Publications by authors named "Saygin Kamaci"

10 Publications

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Plate osteosynthesis of midshaft clavicle fractures in adolescent contact sports athletes 'adolescent clavicle fracture'.

J Pediatr Orthop B 2020 Sep 24. Epub 2020 Sep 24.

Division of Sports Medicine, Department of Orthopaedic Surgery, University of Cincinnati College of Medicine, Cincinnati, Ohio.

Surgical treatment of mid-shaft clavicle fractures via anatomical plates in adult athletes is documented to be safe and effective. Functional and cosmetic outcomes in adolescent contact sports athletes have not been well documented. Adolescent athletes (age 11-19) surgically treated for mid-shaft clavicle fractures between 1 May 2011 and 30 October 2017 were included in this study. Twenty-one adolescent athletes with a mean follow-up of 44 months were reviewed. Retrospective chart reviews were performed. Functional and cosmetic outcomes, return to sports time/rate were analyzed using Nottingham Clavicle Scores and a 'Custom Questionnaire'. Return of function and healing, evidenced on radiographs, was achieved in all 21 patients. All patients returned back to competitive sports. The mean time to return back to training was 45.9 ± 16 (24-76) days. Sixteen (76.1%) of the patients reported Nottingham Clavicle Scores with a mean score of 91.7 (85-98). In the Custom Questionnaire, 16 patients who participated in the phone interview were satisfied with the cosmetic outcomes. The most common complaint was implant prominence and irritation in 6 (40%) patients, subsequently requiring implant removal in 3 (18.8%). Surgical fixation of mid-shaft clavicle fractures can lead to excellent union and cosmetic outcomes and a rapid return to sports in adolescent contact sport athletes. However, one should consider the outcomes of implant-related complaints and the possibility of implant removal surgery in the future.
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http://dx.doi.org/10.1097/BPB.0000000000000810DOI Listing
September 2020

Septic Arthritis following Arthroscopic Anterior Cruciate Ligament Reconstruction.

Case Rep Orthop 2020 20;2020:2813134. Epub 2020 Jan 20.

University of Cincinnati Medical Center, Cincinnati, OH, USA.

. We report two cases of () septic arthritis following arthroscopic anterior cruciate ligament (ACL) reconstruction. Both initial surgical procedures were ACL reconstruction along with simultaneous collateral ligament and meniscus procedures. Patients presented with septic arthritis three and ten weeks following the index procedure. Both patients successfully recovered with early arthroscopic irrigation, debridement, and synovial culture, in addition to long-term parenteral and oral antibiotics. () septic arthritis following arthroscopic anterior cruciate ligament (ACL) reconstruction. Both initial surgical procedures were ACL reconstruction along with simultaneous collateral ligament and meniscus procedures. Patients presented with septic arthritis three and ten weeks following the index procedure. Both patients successfully recovered with early arthroscopic irrigation, debridement, and synovial culture, in addition to long-term parenteral and oral antibiotics.) septic arthritis following arthroscopic anterior cruciate ligament (ACL) reconstruction. Both initial surgical procedures were ACL reconstruction along with simultaneous collateral ligament and meniscus procedures. Patients presented with septic arthritis three and ten weeks following the index procedure. Both patients successfully recovered with early arthroscopic irrigation, debridement, and synovial culture, in addition to long-term parenteral and oral antibiotics.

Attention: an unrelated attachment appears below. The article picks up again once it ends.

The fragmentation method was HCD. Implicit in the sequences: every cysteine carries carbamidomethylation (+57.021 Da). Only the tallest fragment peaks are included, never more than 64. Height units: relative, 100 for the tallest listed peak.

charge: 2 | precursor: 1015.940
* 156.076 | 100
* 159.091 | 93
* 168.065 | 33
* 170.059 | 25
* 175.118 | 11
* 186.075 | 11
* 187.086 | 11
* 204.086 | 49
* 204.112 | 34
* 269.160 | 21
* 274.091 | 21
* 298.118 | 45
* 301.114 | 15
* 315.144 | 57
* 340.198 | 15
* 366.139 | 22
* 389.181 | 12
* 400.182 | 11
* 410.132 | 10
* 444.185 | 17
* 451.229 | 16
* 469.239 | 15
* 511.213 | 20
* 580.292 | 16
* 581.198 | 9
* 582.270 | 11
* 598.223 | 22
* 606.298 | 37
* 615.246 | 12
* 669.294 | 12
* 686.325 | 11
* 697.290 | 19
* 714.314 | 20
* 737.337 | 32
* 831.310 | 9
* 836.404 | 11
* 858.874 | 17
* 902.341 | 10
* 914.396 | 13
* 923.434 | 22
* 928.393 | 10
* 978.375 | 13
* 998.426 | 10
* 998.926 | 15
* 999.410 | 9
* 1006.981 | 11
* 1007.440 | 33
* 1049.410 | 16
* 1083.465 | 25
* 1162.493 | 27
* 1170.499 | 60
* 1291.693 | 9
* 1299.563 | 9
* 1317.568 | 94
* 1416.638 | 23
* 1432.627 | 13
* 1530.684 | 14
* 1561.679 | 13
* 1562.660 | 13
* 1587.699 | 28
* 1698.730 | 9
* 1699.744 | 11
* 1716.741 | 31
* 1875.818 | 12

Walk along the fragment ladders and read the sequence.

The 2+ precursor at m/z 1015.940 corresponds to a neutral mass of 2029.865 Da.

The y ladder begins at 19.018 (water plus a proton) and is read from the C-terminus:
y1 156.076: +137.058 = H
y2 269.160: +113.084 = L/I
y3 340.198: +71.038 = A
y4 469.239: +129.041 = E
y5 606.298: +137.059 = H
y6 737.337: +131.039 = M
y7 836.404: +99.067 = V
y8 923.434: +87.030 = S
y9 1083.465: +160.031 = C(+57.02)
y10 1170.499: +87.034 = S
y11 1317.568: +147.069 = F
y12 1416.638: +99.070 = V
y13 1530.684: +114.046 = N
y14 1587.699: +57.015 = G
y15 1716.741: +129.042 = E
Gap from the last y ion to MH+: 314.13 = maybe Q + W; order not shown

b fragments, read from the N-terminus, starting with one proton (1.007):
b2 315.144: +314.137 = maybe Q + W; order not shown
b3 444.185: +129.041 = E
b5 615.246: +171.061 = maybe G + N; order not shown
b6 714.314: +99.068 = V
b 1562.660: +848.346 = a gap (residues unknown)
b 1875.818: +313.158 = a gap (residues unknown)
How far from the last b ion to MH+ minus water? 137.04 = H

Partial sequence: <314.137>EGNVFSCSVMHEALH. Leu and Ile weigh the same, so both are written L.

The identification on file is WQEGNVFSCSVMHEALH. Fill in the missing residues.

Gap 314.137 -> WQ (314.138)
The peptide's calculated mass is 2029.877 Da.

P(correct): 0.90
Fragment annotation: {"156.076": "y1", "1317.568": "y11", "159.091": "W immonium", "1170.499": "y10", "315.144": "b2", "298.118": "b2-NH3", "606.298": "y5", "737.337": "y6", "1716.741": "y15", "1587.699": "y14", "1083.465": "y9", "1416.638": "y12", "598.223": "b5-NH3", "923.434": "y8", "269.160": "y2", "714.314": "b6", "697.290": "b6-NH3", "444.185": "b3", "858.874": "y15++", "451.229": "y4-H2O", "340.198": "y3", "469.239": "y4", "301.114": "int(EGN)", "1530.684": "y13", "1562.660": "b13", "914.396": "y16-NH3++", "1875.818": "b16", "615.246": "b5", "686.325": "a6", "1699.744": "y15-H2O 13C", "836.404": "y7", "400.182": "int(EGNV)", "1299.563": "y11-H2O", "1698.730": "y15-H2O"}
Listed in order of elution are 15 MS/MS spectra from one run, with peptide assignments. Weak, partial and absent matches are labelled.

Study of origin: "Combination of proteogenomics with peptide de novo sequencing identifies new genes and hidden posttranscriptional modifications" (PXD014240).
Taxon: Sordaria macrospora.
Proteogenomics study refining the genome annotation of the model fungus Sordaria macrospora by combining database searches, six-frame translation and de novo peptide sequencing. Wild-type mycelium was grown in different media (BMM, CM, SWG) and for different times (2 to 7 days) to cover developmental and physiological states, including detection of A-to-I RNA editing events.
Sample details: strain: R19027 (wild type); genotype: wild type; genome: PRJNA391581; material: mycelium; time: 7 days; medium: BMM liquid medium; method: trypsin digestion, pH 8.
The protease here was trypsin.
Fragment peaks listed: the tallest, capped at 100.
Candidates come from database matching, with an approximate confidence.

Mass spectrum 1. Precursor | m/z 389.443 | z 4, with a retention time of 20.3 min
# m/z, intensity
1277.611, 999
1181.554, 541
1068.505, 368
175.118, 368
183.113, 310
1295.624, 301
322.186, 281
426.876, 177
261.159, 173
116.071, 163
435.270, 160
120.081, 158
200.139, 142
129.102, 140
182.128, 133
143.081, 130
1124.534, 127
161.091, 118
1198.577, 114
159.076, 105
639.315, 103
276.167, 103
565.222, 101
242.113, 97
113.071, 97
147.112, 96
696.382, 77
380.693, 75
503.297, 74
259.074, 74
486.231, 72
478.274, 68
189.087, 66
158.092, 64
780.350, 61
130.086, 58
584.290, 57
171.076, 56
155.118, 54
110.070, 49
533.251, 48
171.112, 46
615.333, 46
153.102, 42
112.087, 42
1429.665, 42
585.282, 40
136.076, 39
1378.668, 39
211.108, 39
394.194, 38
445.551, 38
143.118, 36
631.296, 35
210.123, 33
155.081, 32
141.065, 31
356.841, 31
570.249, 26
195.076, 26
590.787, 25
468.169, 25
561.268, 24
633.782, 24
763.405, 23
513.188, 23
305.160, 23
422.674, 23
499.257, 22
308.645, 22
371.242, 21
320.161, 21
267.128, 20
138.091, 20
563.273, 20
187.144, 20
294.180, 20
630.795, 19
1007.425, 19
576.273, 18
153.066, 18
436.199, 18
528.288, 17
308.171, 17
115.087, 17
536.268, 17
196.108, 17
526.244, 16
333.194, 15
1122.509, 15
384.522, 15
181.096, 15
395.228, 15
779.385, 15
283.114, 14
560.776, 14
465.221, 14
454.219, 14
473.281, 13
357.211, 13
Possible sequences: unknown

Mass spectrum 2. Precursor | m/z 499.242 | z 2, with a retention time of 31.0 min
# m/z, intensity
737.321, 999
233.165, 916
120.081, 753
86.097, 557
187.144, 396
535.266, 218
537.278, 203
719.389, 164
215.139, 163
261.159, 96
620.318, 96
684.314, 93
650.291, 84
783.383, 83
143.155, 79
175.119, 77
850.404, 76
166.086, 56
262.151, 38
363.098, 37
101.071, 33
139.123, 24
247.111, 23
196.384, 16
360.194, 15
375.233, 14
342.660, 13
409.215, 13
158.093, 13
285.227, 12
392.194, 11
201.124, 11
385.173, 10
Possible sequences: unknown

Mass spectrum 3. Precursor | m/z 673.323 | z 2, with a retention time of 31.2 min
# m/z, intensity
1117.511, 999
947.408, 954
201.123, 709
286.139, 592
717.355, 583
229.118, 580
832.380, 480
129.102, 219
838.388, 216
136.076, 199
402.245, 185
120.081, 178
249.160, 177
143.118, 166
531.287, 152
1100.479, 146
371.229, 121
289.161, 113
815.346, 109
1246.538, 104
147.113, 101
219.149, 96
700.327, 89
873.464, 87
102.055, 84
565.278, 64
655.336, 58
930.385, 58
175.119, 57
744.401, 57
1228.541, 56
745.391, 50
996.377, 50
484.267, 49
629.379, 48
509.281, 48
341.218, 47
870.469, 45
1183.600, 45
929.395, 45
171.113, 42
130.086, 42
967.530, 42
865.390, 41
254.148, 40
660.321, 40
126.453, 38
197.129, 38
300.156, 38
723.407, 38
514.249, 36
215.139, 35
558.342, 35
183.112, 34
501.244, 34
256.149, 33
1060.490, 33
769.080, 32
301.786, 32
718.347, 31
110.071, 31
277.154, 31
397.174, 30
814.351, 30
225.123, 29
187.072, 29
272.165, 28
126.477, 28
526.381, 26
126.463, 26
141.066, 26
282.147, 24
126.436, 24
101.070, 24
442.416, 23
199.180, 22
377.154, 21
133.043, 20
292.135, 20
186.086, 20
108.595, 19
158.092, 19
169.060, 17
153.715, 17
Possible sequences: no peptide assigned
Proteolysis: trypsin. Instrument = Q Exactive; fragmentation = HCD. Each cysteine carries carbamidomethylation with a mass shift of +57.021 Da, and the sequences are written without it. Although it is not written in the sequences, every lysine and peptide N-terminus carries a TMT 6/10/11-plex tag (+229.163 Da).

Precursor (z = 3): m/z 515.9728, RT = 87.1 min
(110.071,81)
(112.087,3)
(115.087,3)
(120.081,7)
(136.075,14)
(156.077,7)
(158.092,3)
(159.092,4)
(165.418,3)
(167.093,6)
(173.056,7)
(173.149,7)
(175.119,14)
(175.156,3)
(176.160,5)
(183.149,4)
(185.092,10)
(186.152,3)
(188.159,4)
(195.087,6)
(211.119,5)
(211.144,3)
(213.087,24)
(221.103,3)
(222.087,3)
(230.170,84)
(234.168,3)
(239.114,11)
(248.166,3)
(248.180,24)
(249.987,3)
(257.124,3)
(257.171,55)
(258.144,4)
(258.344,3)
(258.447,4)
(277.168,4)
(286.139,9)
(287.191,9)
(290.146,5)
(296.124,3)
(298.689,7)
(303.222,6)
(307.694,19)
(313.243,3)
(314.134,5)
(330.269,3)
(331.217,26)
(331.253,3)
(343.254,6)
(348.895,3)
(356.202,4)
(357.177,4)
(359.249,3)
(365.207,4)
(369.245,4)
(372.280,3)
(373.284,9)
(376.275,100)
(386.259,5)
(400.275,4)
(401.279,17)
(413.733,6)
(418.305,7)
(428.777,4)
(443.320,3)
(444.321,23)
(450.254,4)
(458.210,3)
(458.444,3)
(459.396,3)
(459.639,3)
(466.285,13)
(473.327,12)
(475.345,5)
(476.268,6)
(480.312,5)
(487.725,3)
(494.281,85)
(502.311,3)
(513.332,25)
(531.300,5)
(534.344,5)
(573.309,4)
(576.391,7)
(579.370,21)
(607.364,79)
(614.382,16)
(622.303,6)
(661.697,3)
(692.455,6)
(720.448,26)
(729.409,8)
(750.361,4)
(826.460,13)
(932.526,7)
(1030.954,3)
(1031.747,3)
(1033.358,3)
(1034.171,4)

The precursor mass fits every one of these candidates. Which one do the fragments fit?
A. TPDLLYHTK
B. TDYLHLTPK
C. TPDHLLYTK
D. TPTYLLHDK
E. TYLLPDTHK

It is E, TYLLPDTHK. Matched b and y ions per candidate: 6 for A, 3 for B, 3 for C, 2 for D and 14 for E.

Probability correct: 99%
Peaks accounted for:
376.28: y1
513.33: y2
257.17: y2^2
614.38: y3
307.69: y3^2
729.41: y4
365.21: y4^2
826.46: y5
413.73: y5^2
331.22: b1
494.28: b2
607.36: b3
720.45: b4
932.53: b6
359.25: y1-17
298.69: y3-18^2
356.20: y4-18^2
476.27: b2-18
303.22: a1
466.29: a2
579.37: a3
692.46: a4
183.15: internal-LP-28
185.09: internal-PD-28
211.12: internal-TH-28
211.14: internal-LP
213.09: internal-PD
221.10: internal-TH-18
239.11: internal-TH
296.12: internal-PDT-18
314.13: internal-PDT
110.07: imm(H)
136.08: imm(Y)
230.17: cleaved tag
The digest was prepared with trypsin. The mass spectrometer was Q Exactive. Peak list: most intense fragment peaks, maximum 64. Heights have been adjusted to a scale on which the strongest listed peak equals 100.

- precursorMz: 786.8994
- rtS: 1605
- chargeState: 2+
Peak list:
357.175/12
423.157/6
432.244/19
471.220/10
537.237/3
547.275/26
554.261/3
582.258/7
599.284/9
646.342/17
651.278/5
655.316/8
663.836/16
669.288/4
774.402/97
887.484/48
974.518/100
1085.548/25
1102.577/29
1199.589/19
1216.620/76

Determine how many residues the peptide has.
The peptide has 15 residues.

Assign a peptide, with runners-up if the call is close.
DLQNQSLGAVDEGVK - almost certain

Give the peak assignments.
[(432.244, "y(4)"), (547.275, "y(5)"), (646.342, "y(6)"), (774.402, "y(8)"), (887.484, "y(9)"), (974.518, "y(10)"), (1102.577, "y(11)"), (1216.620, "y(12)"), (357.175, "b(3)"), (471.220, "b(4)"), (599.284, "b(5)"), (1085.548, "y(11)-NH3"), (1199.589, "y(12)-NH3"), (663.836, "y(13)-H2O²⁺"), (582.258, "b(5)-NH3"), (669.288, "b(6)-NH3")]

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http://dx.doi.org/10.1155/2020/2813134DOI Listing
http://www.ncbi.nlm.nih.gov/pmc/articles/PMC6995318PMC
January 2020

Mid-term results of displaced acetabulum fractures surgically treated using anterior intra-pelvic approach (modified Stoppa).

Ulus Travma Acil Cerrahi Derg 2020 Jan;26(1):130-136

Department of Orthopaedic Surgery, Memorial Hospital, Ankara-Turkey.

Background: This study aims to evaluate the radiological and clinical mid-term results of the patients with displaced acetabular fractures surgically treated with open reduction and internal fixation using an anterior intra-pelvic approach (AIP).

Methods: In this study, we retrospectively reviewed 12 patients with displaced acetabular fractures treated surgically via the AIP approach. Patients were analyzed for Letournel's acetabular fracture classification, associated injuries, time to surgery, additional surgical procedures needed, perioperative and postoperative complications, radiologic and functional results.

Results: Of the 12 patients, the male/female ratio was 1/2; the mean age was 40.5±16.2 (16-64) years. The mean follow-up time was 59.8±32.2 (12-124) months. Seven patients had both column fractures, three patients had anterior column + posterior hemitransverse fractures, one patient had transverse + posterior wall and one patient had anterior column fracture. The mean time to surgery was 6.6±4.4 (2-16) days. The mean intraoperative blood transfusion was 830 (300-2000) ml. Intra-operative and post-operative complications were noted in eight patients. The mean Merle d'Aubigné and Postel score was 14.5±2.7 (10-18). Six patients with an anatomical reduction of the fracture showed excellent/good functional and radiologic outcomes. Three patients with a non-anatomic reduction developed post-traumatic arthrosis that was treated with total hip arthroplasty.